However, recent evidence points to nutrition and amino acid levels as key contributors to the onset and severity of the disease. A new report has just concluded that patients suffering from severe depression have lower levels of arginine bioavailability.
Arginine is a semi-essential amino acid involved in many metabolic processes. It functions as a management protein in the regulation of blood and heart pressure. It also serves to reduce the effects of oxidative stress which could damage the immune system. This last function is thought to be heavily related to MDD, with scientists believing that an inflamed immune system could dramatically increase the risk of developing medical depression.
It must be emphasized that arginine played a negligible role in depression recovery though. Participants of the new study who had recovered from depression only displayed a minimal increase in arginine bioavailability compared to those who were still depressed.
Still, the authors argue that more research should be conducted to truly determine the role of amino acids (particularly those that reduce inflammation) in mental health.
The science behind pharmaceutical mood stabilizers is based on food. Most depressed people are given selective serotonin reuptake inhibitors (SSRIs) which increase the amount of serotonin in the brain. It is believed that depressed people lack this neurotransmitter (thus making their brain “depressed”), so having more of it flooding the system should “cure” patients. Nevertheless, evidence on the effects of SSRIs are conflicting. While some people claim that the drugs have helped them be more responsive to external stimuli, more patients say the drugs cause mental fogginess and increase their thoughts of suicide.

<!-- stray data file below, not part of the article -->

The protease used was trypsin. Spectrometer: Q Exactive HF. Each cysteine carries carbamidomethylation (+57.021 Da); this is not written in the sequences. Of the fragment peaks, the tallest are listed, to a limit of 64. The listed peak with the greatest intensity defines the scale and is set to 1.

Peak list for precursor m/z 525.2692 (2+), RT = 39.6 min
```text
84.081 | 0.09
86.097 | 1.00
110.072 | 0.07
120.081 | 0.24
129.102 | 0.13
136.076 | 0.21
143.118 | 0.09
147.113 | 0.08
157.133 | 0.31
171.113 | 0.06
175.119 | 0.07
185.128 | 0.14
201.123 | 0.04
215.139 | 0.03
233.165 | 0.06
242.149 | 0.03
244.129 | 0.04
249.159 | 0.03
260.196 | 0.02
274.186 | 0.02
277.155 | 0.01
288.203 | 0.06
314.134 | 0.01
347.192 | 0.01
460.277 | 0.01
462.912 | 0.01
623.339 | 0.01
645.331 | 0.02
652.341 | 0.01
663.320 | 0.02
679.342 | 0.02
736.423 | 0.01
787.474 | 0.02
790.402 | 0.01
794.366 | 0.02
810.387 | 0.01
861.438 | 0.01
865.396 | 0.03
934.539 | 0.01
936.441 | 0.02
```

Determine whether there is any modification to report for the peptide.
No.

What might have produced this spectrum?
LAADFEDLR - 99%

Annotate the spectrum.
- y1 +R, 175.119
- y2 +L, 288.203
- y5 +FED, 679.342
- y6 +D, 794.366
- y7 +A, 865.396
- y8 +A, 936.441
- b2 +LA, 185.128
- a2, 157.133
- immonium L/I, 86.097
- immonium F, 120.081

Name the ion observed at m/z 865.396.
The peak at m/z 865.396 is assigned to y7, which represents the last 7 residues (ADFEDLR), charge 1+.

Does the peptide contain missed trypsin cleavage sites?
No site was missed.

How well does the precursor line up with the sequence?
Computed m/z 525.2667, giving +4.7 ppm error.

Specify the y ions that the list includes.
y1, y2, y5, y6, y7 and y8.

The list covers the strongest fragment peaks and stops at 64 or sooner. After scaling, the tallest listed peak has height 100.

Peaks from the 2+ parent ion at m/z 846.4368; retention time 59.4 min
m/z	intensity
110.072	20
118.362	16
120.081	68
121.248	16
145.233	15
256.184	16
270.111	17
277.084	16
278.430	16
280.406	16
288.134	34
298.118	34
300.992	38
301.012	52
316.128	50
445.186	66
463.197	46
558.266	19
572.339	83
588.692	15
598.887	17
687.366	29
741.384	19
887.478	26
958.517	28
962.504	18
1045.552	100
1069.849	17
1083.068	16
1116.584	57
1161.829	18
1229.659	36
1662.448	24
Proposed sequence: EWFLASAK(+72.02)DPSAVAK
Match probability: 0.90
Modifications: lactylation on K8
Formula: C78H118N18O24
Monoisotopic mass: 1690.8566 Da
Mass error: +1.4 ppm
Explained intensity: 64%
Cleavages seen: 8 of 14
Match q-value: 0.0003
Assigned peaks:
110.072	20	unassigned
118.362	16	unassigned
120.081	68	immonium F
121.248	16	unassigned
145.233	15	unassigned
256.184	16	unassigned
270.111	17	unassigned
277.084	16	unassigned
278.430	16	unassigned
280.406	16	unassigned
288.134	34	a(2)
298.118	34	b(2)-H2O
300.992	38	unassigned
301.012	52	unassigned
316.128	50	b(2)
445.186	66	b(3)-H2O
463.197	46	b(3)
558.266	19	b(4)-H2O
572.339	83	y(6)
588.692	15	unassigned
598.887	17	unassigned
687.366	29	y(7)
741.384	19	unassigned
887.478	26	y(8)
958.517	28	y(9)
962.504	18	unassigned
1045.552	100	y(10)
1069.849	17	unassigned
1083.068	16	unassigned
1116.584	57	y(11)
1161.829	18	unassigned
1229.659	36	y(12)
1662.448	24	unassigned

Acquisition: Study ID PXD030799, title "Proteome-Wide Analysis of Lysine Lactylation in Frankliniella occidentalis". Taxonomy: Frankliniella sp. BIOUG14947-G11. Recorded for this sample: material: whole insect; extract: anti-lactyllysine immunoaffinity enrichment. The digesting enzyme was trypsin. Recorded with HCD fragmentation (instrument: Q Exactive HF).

But if you take a look at the underlying reasoning behind SSRIs, it is based on the concept of nutrition. We become depressed when we lack certain nutrients, so it makes sense to boost those levels through whatever means. Big Pharma would say, drugs, but we believe that you can achieve the same -- if not, better -- results through proper nutrition.
Countless studies talk about diet and nutrition in the prevention and treatment of depression. Even those who were considered “hopeless” cases have found relief by changing the food they eat. Biochemical issues that predispose an individual to the mental disorder can be readily addressed through:
Depression should be looked at as a whole-body disease. While nutrition plays a big role in improving your mental health, it is also important to build stronger resilience through physical exercise and practicing mind-body strategies like yoga.